Revenue at not-for-profit hospitals grew at an all-time low of 3.9% last year with sluggish gains in both inpatient and outpatient activity, according to a report on 2013 medians from Moody's Investors Service
In comparison, hospital revenue increased 5.1% in 2012 and historically has grown about 7% per year.
Moody's pegged the increased popularity of high-deductible health plans for leading people to postpone care or seek out lower cost retail clinics. “Patients have more skin in the game,” said Jennifer Ewing, an analyst at Moody's.
The volume decline also is coming amid a number of Medicare
reimbursement cuts, including the ones known as sequestration triggered by the 2012 Budget Control Act and reductions in disproportionate-share hospital payments under the Patient Protection and Affordable Care Act. In addition, Medicare's two-midnight rule
has made it harder for hospitals to bill short stays as inpatient care, and commercial payers have offered lower payment rate increases.
Meanwhile, hospitals continued to increase their investments in information technology and buying physician practices.
As expenses grew faster than revenue for the second consecutive year, 25% of hospitals in the Moody's sample had an operating loss in 2013, up from 17.2% the previous year and 13.8% in 2011.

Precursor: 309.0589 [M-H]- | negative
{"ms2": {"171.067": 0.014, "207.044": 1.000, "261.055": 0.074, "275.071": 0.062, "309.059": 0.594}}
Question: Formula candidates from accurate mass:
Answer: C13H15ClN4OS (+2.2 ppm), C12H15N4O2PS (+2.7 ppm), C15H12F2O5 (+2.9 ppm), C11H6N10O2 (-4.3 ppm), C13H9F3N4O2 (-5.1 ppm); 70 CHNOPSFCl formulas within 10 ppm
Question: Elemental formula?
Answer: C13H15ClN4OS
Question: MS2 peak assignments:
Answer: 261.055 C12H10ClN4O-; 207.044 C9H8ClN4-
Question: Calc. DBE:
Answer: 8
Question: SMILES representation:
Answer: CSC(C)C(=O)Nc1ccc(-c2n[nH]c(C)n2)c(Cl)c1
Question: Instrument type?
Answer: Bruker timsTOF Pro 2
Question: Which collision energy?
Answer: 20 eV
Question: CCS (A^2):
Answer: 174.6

But the 4.3% increase in expenses represented some moderation from the 5.5% increase in 2012. “This is the first year that we see expense growth but at a slower rate,” Ewing said, suggesting that hospitals and systems are working on cutting costs and realizing economies of scale.
For providers, tighter margins mean less capital to reinvest in their operations. “Our sense is that many hospitals are judiciously re-examining their capital spend,” said Lisa Goldstein, a Moody's analyst. When they do spend money, it's on information technology or acquisitions and less on their facilities as they fill fewer beds, she added. Year-to-date borrowing also has declined.
Through June 30, Moody's has downgraded 30 hospital credits, compared with 11 upgrades. That's a faster pace of downgrades than in the previous 12-month period, when they outpaced upgrades by a 2-1 margin.
Earlier this month, Standard & Poor's similarly found that health system margins had declined
to 2.2% in 2013, the first time since 2008 that margins didn't increase. At stand-alone hospitals, margins declined to 2.1%, down from 2.6% in 2012.
A Modern Healthcare analysis
of 179 health systems and hospitals found that 2013 margins tightened to 3.1%, down from 3.6% the previous year. A total of 61.3% of the organizations in the analysis, which included acute-care, post-acute care and rehabilitation hospitals, saw their margins shrink year over year. Follow Beth Kutscher on Twitter: @MHbkutscher